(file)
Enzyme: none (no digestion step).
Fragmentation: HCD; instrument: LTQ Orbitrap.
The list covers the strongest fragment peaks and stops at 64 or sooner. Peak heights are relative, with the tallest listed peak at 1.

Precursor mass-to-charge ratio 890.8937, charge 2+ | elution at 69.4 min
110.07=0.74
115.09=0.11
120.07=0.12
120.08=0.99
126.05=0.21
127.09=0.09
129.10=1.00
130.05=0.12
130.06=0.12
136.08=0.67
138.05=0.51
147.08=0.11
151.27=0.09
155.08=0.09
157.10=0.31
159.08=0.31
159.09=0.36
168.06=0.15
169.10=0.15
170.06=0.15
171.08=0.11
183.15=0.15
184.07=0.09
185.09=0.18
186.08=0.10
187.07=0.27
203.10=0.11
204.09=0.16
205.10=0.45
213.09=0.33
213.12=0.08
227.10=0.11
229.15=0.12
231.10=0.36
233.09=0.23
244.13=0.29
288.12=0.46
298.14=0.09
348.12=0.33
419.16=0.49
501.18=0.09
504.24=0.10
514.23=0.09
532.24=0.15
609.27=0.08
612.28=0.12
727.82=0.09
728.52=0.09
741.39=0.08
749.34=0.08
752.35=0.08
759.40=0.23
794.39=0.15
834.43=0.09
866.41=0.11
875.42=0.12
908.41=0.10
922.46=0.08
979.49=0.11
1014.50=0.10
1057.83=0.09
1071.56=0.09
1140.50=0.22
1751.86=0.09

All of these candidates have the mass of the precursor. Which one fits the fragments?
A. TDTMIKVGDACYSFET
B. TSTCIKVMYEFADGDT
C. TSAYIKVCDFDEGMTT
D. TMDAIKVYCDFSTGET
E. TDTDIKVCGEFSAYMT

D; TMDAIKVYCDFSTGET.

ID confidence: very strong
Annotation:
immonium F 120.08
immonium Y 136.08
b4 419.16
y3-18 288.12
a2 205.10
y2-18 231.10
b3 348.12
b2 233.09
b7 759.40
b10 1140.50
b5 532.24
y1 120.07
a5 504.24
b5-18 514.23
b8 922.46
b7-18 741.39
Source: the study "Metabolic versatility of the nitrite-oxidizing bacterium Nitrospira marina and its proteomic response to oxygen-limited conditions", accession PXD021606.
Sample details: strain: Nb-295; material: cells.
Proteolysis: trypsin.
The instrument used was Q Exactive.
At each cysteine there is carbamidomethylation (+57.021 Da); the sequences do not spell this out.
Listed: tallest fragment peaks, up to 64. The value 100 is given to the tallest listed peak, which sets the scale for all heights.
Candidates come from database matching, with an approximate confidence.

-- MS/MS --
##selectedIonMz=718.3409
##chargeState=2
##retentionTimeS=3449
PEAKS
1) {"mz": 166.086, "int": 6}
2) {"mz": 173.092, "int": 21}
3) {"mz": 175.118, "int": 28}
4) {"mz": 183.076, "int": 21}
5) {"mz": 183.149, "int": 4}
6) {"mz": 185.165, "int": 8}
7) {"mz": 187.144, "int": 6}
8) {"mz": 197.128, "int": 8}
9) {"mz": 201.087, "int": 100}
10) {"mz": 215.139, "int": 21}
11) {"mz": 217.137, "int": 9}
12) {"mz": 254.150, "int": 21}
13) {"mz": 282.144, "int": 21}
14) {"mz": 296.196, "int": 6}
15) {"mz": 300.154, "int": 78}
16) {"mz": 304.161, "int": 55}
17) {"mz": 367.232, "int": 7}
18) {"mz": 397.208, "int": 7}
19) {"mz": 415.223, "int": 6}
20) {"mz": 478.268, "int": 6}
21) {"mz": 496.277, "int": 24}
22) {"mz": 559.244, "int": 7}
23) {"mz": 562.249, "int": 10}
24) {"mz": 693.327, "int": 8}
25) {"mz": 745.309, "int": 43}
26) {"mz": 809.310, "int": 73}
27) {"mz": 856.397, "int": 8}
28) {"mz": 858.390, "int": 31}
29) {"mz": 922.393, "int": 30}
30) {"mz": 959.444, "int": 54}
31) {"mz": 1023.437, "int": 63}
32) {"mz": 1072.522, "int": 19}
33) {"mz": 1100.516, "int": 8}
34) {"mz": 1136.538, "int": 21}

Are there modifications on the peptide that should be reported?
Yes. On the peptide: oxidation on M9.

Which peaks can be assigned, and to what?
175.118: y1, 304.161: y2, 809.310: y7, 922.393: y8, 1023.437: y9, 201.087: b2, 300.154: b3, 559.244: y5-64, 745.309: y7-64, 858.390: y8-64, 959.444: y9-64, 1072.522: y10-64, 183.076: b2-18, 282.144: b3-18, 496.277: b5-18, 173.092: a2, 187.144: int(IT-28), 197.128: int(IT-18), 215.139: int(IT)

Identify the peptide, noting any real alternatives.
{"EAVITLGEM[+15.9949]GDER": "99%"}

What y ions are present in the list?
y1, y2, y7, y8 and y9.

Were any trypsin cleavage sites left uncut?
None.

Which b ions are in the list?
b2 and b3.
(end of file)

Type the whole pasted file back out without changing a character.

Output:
Enzyme: none (no digestion step).
Fragmentation: HCD; instrument: LTQ Orbitrap.
The list covers the strongest fragment peaks and stops at 64 or sooner. Peak heights are relative, with the tallest listed peak at 1.

Precursor mass-to-charge ratio 890.8937, charge 2+ | elution at 69.4 min
110.07=0.74
115.09=0.11
120.07=0.12
120.08=0.99
126.05=0.21
127.09=0.09
129.10=1.00
130.05=0.12
130.06=0.12
136.08=0.67
138.05=0.51
147.08=0.11
151.27=0.09
155.08=0.09
157.10=0.31
159.08=0.31
159.09=0.36
168.06=0.15
169.10=0.15
170.06=0.15
171.08=0.11
183.15=0.15
184.07=0.09
185.09=0.18
186.08=0.10
187.07=0.27
203.10=0.11
204.09=0.16
205.10=0.45
213.09=0.33
213.12=0.08
227.10=0.11
229.15=0.12
231.10=0.36
233.09=0.23
244.13=0.29
288.12=0.46
298.14=0.09
348.12=0.33
419.16=0.49
501.18=0.09
504.24=0.10
514.23=0.09
532.24=0.15
609.27=0.08
612.28=0.12
727.82=0.09
728.52=0.09
741.39=0.08
749.34=0.08
752.35=0.08
759.40=0.23
794.39=0.15
834.43=0.09
866.41=0.11
875.42=0.12
908.41=0.10
922.46=0.08
979.49=0.11
1014.50=0.10
1057.83=0.09
1071.56=0.09
1140.50=0.22
1751.86=0.09

All of these candidates have the mass of the precursor. Which one fits the fragments?
A. TDTMIKVGDACYSFET
B. TSTCIKVMYEFADGDT
C. TSAYIKVCDFDEGMTT
D. TMDAIKVYCDFSTGET
E. TDTDIKVCGEFSAYMT

D; TMDAIKVYCDFSTGET.

ID confidence: very strong
Annotation:
immonium F 120.08
immonium Y 136.08
b4 419.16
y3-18 288.12
a2 205.10
y2-18 231.10
b3 348.12
b2 233.09
b7 759.40
b10 1140.50
b5 532.24
y1 120.07
a5 504.24
b5-18 514.23
b8 922.46
b7-18 741.39
Source: the study "Metabolic versatility of the nitrite-oxidizing bacterium Nitrospira marina and its proteomic response to oxygen-limited conditions", accession PXD021606.
Sample details: strain: Nb-295; material: cells.
Proteolysis: trypsin.
The instrument used was Q Exactive.
At each cysteine there is carbamidomethylation (+57.021 Da); the sequences do not spell this out.
Listed: tallest fragment peaks, up to 64. The value 100 is given to the tallest listed peak, which sets the scale for all heights.
Candidates come from database matching, with an approximate confidence.

-- MS/MS --
##selectedIonMz=718.3409
##chargeState=2
##retentionTimeS=3449
PEAKS
1) {"mz": 166.086, "int": 6}
2) {"mz": 173.092, "int": 21}
3) {"mz": 175.118, "int": 28}
4) {"mz": 183.076, "int": 21}
5) {"mz": 183.149, "int": 4}
6) {"mz": 185.165, "int": 8}
7) {"mz": 187.144, "int": 6}
8) {"mz": 197.128, "int": 8}
9) {"mz": 201.087, "int": 100}
10) {"mz": 215.139, "int": 21}
11) {"mz": 217.137, "int": 9}
12) {"mz": 254.150, "int": 21}
13) {"mz": 282.144, "int": 21}
14) {"mz": 296.196, "int": 6}
15) {"mz": 300.154, "int": 78}
16) {"mz": 304.161, "int": 55}
17) {"mz": 367.232, "int": 7}
18) {"mz": 397.208, "int": 7}
19) {"mz": 415.223, "int": 6}
20) {"mz": 478.268, "int": 6}
21) {"mz": 496.277, "int": 24}
22) {"mz": 559.244, "int": 7}
23) {"mz": 562.249, "int": 10}
24) {"mz": 693.327, "int": 8}
25) {"mz": 745.309, "int": 43}
26) {"mz": 809.310, "int": 73}
27) {"mz": 856.397, "int": 8}
28) {"mz": 858.390, "int": 31}
29) {"mz": 922.393, "int": 30}
30) {"mz": 959.444, "int": 54}
31) {"mz": 1023.437, "int": 63}
32) {"mz": 1072.522, "int": 19}
33) {"mz": 1100.516, "int": 8}
34) {"mz": 1136.538, "int": 21}

Are there modifications on the peptide that should be reported?
Yes. On the peptide: oxidation on M9.

Which peaks can be assigned, and to what?
175.118: y1, 304.161: y2, 809.310: y7, 922.393: y8, 1023.437: y9, 201.087: b2, 300.154: b3, 559.244: y5-64, 745.309: y7-64, 858.390: y8-64, 959.444: y9-64, 1072.522: y10-64, 183.076: b2-18, 282.144: b3-18, 496.277: b5-18, 173.092: a2, 187.144: int(IT-28), 197.128: int(IT-18), 215.139: int(IT)

Identify the peptide, noting any real alternatives.
{"EAVITLGEM[+15.9949]GDER": "99%"}

What y ions are present in the list?
y1, y2, y7, y8 and y9.

Were any trypsin cleavage sites left uncut?
None.

Which b ions are in the list?
b2 and b3.